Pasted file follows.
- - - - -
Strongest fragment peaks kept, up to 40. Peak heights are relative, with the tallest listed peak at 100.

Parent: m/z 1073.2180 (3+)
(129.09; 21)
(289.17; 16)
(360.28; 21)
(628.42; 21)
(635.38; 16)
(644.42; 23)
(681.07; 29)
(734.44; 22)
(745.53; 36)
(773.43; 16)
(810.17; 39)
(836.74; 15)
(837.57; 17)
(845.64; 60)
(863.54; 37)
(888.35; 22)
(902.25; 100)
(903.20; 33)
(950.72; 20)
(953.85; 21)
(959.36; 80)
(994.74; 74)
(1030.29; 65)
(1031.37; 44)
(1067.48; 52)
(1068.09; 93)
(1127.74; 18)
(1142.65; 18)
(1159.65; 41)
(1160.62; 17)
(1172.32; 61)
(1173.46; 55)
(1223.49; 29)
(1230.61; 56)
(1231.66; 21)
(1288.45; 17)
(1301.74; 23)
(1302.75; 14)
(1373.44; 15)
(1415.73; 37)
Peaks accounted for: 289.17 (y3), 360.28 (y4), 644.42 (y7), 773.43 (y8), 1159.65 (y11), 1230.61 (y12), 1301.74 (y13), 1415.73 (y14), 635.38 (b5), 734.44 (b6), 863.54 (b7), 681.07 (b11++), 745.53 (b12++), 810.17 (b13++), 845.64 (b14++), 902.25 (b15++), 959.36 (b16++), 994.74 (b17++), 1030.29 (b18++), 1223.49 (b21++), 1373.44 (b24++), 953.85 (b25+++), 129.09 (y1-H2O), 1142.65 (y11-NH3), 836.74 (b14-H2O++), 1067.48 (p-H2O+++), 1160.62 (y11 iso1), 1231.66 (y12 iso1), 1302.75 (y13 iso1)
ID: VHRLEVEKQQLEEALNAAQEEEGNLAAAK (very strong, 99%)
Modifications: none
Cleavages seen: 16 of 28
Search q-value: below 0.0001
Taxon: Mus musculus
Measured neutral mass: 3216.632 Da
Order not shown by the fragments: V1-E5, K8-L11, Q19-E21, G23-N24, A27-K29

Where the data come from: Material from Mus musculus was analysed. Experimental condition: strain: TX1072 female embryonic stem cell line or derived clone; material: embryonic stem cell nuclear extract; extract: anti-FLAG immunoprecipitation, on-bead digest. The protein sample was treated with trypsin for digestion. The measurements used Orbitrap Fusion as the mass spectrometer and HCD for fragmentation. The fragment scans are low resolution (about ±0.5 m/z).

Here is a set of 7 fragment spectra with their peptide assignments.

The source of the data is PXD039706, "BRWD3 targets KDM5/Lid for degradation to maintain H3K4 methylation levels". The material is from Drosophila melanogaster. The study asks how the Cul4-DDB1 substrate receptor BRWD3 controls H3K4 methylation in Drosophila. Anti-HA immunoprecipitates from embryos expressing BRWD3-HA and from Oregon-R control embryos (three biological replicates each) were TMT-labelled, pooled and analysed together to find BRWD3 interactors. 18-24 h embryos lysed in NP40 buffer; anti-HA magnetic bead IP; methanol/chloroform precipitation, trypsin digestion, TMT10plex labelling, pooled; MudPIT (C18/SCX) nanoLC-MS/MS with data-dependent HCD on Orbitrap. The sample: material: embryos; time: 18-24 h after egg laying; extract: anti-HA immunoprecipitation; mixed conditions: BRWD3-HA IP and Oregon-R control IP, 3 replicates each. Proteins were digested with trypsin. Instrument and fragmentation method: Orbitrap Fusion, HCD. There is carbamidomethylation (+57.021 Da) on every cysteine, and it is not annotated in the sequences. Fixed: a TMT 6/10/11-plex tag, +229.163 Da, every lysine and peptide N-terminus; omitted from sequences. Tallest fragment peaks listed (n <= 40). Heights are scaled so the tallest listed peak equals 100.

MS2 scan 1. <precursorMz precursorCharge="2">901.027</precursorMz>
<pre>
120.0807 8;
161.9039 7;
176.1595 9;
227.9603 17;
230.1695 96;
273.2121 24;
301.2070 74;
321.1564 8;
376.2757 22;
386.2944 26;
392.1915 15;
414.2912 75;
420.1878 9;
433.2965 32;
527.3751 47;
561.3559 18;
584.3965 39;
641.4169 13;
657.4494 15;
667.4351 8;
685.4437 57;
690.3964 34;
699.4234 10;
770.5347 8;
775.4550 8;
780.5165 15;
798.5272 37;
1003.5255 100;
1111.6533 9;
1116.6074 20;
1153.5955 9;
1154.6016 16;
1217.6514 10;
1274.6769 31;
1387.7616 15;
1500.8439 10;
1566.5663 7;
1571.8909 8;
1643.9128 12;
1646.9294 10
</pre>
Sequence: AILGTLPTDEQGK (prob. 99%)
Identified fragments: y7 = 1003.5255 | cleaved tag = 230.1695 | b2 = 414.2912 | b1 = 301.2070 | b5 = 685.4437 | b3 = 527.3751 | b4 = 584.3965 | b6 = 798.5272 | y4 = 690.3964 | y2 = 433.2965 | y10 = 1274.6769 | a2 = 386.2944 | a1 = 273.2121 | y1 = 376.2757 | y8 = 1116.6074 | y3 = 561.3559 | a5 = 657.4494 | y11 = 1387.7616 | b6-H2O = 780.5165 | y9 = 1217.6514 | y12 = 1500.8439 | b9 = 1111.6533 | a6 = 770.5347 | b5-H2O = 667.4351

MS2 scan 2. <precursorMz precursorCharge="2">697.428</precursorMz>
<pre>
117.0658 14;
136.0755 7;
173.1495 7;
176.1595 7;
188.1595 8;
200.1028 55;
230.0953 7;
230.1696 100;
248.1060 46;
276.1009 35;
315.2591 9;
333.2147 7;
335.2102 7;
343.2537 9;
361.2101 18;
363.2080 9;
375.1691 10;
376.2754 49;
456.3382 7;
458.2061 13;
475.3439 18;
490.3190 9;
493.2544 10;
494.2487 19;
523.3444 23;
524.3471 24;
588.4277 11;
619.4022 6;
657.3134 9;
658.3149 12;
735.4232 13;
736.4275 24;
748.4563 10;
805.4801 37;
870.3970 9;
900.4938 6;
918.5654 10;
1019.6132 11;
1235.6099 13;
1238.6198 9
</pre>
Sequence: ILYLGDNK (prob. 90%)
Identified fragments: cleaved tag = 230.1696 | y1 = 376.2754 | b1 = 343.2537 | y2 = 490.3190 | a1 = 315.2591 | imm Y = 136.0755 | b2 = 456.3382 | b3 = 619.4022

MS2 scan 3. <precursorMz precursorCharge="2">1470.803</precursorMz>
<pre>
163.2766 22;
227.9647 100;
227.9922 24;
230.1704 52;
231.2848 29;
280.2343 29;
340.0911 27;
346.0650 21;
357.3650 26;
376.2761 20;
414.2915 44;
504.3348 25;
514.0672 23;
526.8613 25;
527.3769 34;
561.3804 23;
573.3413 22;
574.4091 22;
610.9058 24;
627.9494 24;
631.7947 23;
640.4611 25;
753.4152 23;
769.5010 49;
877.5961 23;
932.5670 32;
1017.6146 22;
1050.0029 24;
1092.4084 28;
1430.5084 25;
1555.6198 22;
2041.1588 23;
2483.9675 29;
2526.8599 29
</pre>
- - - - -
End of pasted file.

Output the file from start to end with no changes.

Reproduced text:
Strongest fragment peaks kept, up to 40. Peak heights are relative, with the tallest listed peak at 100.

Parent: m/z 1073.2180 (3+)
(129.09; 21)
(289.17; 16)
(360.28; 21)
(628.42; 21)
(635.38; 16)
(644.42; 23)
(681.07; 29)
(734.44; 22)
(745.53; 36)
(773.43; 16)
(810.17; 39)
(836.74; 15)
(837.57; 17)
(845.64; 60)
(863.54; 37)
(888.35; 22)
(902.25; 100)
(903.20; 33)
(950.72; 20)
(953.85; 21)
(959.36; 80)
(994.74; 74)
(1030.29; 65)
(1031.37; 44)
(1067.48; 52)
(1068.09; 93)
(1127.74; 18)
(1142.65; 18)
(1159.65; 41)
(1160.62; 17)
(1172.32; 61)
(1173.46; 55)
(1223.49; 29)
(1230.61; 56)
(1231.66; 21)
(1288.45; 17)
(1301.74; 23)
(1302.75; 14)
(1373.44; 15)
(1415.73; 37)
Peaks accounted for: 289.17 (y3), 360.28 (y4), 644.42 (y7), 773.43 (y8), 1159.65 (y11), 1230.61 (y12), 1301.74 (y13), 1415.73 (y14), 635.38 (b5), 734.44 (b6), 863.54 (b7), 681.07 (b11++), 745.53 (b12++), 810.17 (b13++), 845.64 (b14++), 902.25 (b15++), 959.36 (b16++), 994.74 (b17++), 1030.29 (b18++), 1223.49 (b21++), 1373.44 (b24++), 953.85 (b25+++), 129.09 (y1-H2O), 1142.65 (y11-NH3), 836.74 (b14-H2O++), 1067.48 (p-H2O+++), 1160.62 (y11 iso1), 1231.66 (y12 iso1), 1302.75 (y13 iso1)
ID: VHRLEVEKQQLEEALNAAQEEEGNLAAAK (very strong, 99%)
Modifications: none
Cleavages seen: 16 of 28
Search q-value: below 0.0001
Taxon: Mus musculus
Measured neutral mass: 3216.632 Da
Order not shown by the fragments: V1-E5, K8-L11, Q19-E21, G23-N24, A27-K29

Where the data come from: Material from Mus musculus was analysed. Experimental condition: strain: TX1072 female embryonic stem cell line or derived clone; material: embryonic stem cell nuclear extract; extract: anti-FLAG immunoprecipitation, on-bead digest. The protein sample was treated with trypsin for digestion. The measurements used Orbitrap Fusion as the mass spectrometer and HCD for fragmentation. The fragment scans are low resolution (about ±0.5 m/z).

Here is a set of 7 fragment spectra with their peptide assignments.

The source of the data is PXD039706, "BRWD3 targets KDM5/Lid for degradation to maintain H3K4 methylation levels". The material is from Drosophila melanogaster. The study asks how the Cul4-DDB1 substrate receptor BRWD3 controls H3K4 methylation in Drosophila. Anti-HA immunoprecipitates from embryos expressing BRWD3-HA and from Oregon-R control embryos (three biological replicates each) were TMT-labelled, pooled and analysed together to find BRWD3 interactors. 18-24 h embryos lysed in NP40 buffer; anti-HA magnetic bead IP; methanol/chloroform precipitation, trypsin digestion, TMT10plex labelling, pooled; MudPIT (C18/SCX) nanoLC-MS/MS with data-dependent HCD on Orbitrap. The sample: material: embryos; time: 18-24 h after egg laying; extract: anti-HA immunoprecipitation; mixed conditions: BRWD3-HA IP and Oregon-R control IP, 3 replicates each. Proteins were digested with trypsin. Instrument and fragmentation method: Orbitrap Fusion, HCD. There is carbamidomethylation (+57.021 Da) on every cysteine, and it is not annotated in the sequences. Fixed: a TMT 6/10/11-plex tag, +229.163 Da, every lysine and peptide N-terminus; omitted from sequences. Tallest fragment peaks listed (n <= 40). Heights are scaled so the tallest listed peak equals 100.

MS2 scan 1. <precursorMz precursorCharge="2">901.027</precursorMz>
<pre>
120.0807 8;
161.9039 7;
176.1595 9;
227.9603 17;
230.1695 96;
273.2121 24;
301.2070 74;
321.1564 8;
376.2757 22;
386.2944 26;
392.1915 15;
414.2912 75;
420.1878 9;
433.2965 32;
527.3751 47;
561.3559 18;
584.3965 39;
641.4169 13;
657.4494 15;
667.4351 8;
685.4437 57;
690.3964 34;
699.4234 10;
770.5347 8;
775.4550 8;
780.5165 15;
798.5272 37;
1003.5255 100;
1111.6533 9;
1116.6074 20;
1153.5955 9;
1154.6016 16;
1217.6514 10;
1274.6769 31;
1387.7616 15;
1500.8439 10;
1566.5663 7;
1571.8909 8;
1643.9128 12;
1646.9294 10
</pre>
Sequence: AILGTLPTDEQGK (prob. 99%)
Identified fragments: y7 = 1003.5255 | cleaved tag = 230.1695 | b2 = 414.2912 | b1 = 301.2070 | b5 = 685.4437 | b3 = 527.3751 | b4 = 584.3965 | b6 = 798.5272 | y4 = 690.3964 | y2 = 433.2965 | y10 = 1274.6769 | a2 = 386.2944 | a1 = 273.2121 | y1 = 376.2757 | y8 = 1116.6074 | y3 = 561.3559 | a5 = 657.4494 | y11 = 1387.7616 | b6-H2O = 780.5165 | y9 = 1217.6514 | y12 = 1500.8439 | b9 = 1111.6533 | a6 = 770.5347 | b5-H2O = 667.4351

MS2 scan 2. <precursorMz precursorCharge="2">697.428</precursorMz>
<pre>
117.0658 14;
136.0755 7;
173.1495 7;
176.1595 7;
188.1595 8;
200.1028 55;
230.0953 7;
230.1696 100;
248.1060 46;
276.1009 35;
315.2591 9;
333.2147 7;
335.2102 7;
343.2537 9;
361.2101 18;
363.2080 9;
375.1691 10;
376.2754 49;
456.3382 7;
458.2061 13;
475.3439 18;
490.3190 9;
493.2544 10;
494.2487 19;
523.3444 23;
524.3471 24;
588.4277 11;
619.4022 6;
657.3134 9;
658.3149 12;
735.4232 13;
736.4275 24;
748.4563 10;
805.4801 37;
870.3970 9;
900.4938 6;
918.5654 10;
1019.6132 11;
1235.6099 13;
1238.6198 9
</pre>
Sequence: ILYLGDNK (prob. 90%)
Identified fragments: cleaved tag = 230.1696 | y1 = 376.2754 | b1 = 343.2537 | y2 = 490.3190 | a1 = 315.2591 | imm Y = 136.0755 | b2 = 456.3382 | b3 = 619.4022

MS2 scan 3. <precursorMz precursorCharge="2">1470.803</precursorMz>
<pre>
163.2766 22;
227.9647 100;
227.9922 24;
230.1704 52;
231.2848 29;
280.2343 29;
340.0911 27;
346.0650 21;
357.3650 26;
376.2761 20;
414.2915 44;
504.3348 25;
514.0672 23;
526.8613 25;
527.3769 34;
561.3804 23;
573.3413 22;
574.4091 22;
610.9058 24;
627.9494 24;
631.7947 23;
640.4611 25;
753.4152 23;
769.5010 49;
877.5961 23;
932.5670 32;
1017.6146 22;
1050.0029 24;
1092.4084 28;
1430.5084 25;
1555.6198 22;
2041.1588 23;
2483.9675 29;
2526.8599 29
</pre>